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singing in the church, there's some sort of instant connection and Emily desperately tries to find him. That, and the way that their boyfriend-girlfriend relationship status bloomed so suddenly, was superficial to me. It seemed like a Romeo and Juliet timeframe, where the two fell deeply in love in an impossibly short amount of time.
Sam and Riddle are likable characters. It was heartwarming to see Emily's family finally warm up to the two of them, and it was especially nice to see the brothers being integrated into the Bell family. Emily herself seemed a little lacking in character; her personality seemed undefined. What I really enjoyed most was the familial interaction with her family and the brothers, because the two had lacked a real home from a very young age rather than Emily and Sam's relationship.
While the rest of the characters weren't particularly bad, some of them were intensely annoying. Bobby, for one, started out kind of suspiciously and then began grating on my nerves. Spoiled rich kid who only knew how to use his parent's name, and not to mention he was definitely crossing over into the land of obsession and stalking. I was also displeased with how he pretty much took advantage of Emily when she was grieving. Nora, who was supposedly Emily's loyal best friend, was rather annoying too. From Emily's description I expected her to be...well, a loyal best friend. Instead, she was petty and boy crazy.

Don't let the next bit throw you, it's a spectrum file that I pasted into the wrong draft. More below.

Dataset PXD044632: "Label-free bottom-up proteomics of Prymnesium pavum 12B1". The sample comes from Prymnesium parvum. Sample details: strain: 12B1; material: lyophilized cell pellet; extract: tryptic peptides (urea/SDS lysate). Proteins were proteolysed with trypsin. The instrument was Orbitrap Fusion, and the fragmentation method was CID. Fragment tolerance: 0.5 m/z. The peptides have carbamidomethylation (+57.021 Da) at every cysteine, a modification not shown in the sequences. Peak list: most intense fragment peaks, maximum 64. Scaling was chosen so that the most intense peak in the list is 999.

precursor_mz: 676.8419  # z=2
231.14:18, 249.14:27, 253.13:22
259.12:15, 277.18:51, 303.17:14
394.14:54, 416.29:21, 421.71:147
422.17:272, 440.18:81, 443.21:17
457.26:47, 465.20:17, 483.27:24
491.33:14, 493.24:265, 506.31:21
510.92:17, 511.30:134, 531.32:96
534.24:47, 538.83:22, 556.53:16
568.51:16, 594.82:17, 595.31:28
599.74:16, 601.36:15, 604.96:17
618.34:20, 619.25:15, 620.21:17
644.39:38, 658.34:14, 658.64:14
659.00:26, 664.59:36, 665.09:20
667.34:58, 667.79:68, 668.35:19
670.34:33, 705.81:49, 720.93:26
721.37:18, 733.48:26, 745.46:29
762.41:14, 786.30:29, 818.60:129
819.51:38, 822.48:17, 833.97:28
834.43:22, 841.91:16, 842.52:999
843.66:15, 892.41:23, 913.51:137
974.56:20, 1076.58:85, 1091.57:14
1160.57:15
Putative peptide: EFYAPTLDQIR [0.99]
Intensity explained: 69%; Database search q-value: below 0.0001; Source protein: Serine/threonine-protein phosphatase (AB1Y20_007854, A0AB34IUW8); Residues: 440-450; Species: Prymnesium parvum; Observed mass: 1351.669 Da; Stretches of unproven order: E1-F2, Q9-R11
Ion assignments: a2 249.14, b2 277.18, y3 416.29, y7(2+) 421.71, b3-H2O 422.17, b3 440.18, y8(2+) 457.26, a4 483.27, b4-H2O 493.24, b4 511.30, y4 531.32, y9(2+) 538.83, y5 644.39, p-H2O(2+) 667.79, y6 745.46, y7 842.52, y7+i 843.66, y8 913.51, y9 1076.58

Another annoying aspect was the random little tangents that were incredibly distracting. They were long-winded metaphors and analogies that really didn't work and simply took away from the moment.
I can't really say I enjoyed the writing style too much, especially since I expected a more detailed emotional account if it was "exploring the idea of human connection". The short, broad sentences seemed to be simply skimming the surface of what was supposed to be highly emotional. However, sometimes it worked, and sometimes it didn't.
"I'll be There" picked up towards the end, once the search for the boys is actually getting somewhere. The small connections that Sam forged when he was trying to get back were nice--Buzz Nast, Hal. The brothers' reunion with the Bells and each other was heartwarming.The Hiro "Hero" Yamada scenario with the penny collection was a nice touch, as well as Sam sending back money to everyone who had helped him out along the way.
There were several parts of the book that were enjoyable, yet the book was also a bit bland and distracting. Overall, not a horrible book but not the best either.